Maintaining good business goals involves planning, and that in turn involves setting aside time to make those plans.
Good resources and accurate information can make all the difference in attaining those goals and from a sales standpoint, Frontline relies quite a bit on procurement forecasts from various agencies. I mainly pursue the V.A., the Army and Air Force in my area, and predominantly the V.A. Although the V.A. was somewhat light in procurements last year, it has improved this year and they currently have some projects I am interested in pursuing. I can also turn to the VISN (Veteran’s Integrated Service Network) in my area, #17, which is a valuable tool for identifying job opportunities.
Other facets of goal setting involve old-fashioned face-to-face marketing, networking and establishing relationships with contracting officers. Combining all of this, including the use of procurement forecasts, allows us to put the necessary steps into place. We use whatever is available to us as a means to establish those goals and sometimes it can mean something as simple as word of mouth, “Hey, my buddy told me he heard of an opportunity at this military installation.” Rest assured I’m going to pick up the phone and follow-up on that lead, and if needed, talk to the contracting officer in person.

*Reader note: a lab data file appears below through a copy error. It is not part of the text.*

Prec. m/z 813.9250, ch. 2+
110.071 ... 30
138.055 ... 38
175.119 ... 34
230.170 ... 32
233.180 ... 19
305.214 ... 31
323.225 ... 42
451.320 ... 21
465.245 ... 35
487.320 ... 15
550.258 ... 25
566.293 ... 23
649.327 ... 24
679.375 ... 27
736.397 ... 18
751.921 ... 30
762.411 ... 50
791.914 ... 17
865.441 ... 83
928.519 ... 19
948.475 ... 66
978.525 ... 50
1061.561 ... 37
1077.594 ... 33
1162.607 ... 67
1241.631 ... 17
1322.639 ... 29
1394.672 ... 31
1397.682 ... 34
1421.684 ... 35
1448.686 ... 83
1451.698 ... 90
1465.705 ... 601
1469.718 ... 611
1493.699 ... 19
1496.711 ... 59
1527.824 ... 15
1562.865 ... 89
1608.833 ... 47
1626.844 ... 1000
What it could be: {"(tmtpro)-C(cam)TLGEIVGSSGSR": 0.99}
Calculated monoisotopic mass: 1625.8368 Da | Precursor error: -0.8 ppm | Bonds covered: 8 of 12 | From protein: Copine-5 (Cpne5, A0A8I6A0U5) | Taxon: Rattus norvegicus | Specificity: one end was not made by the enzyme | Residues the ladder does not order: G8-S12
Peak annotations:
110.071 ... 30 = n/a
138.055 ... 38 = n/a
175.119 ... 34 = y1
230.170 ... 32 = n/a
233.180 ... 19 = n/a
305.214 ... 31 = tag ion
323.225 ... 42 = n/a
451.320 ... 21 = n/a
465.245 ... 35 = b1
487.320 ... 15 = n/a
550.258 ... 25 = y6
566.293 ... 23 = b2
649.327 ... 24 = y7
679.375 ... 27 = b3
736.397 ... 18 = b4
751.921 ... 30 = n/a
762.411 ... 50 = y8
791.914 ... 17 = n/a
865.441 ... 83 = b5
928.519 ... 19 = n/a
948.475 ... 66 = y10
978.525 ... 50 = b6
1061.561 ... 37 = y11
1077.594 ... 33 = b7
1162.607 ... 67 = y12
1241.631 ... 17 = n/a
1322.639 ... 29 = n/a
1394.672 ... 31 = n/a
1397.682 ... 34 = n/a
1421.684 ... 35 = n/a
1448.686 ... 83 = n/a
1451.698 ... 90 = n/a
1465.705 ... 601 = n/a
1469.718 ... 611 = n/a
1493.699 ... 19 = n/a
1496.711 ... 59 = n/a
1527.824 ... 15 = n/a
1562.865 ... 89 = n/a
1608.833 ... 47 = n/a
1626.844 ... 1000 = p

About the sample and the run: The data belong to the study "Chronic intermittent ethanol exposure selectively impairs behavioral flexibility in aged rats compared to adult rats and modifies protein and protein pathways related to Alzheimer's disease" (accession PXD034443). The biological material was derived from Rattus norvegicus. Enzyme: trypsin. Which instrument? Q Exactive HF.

When to Plan Yearly Goals
During the holiday time period, things do get a little slow in the construction industry. Because of this slowdown, this is our best time to sit down and goal set. We put those goals down on paper and it includes what we want to see by December 31, 2013. My mentors and those whose opinions I value all view the writing of goals as a “set in stone” act. Once it’s on paper, go after those goals, but keep a realistic approach in pursuing them. We refer to some of our goals as stretch goals; those that will require moving heaven and earth to recognize. Sometimes you actually achieve those goals, and you have to try; you will never succeed at all if you don’t give it a try.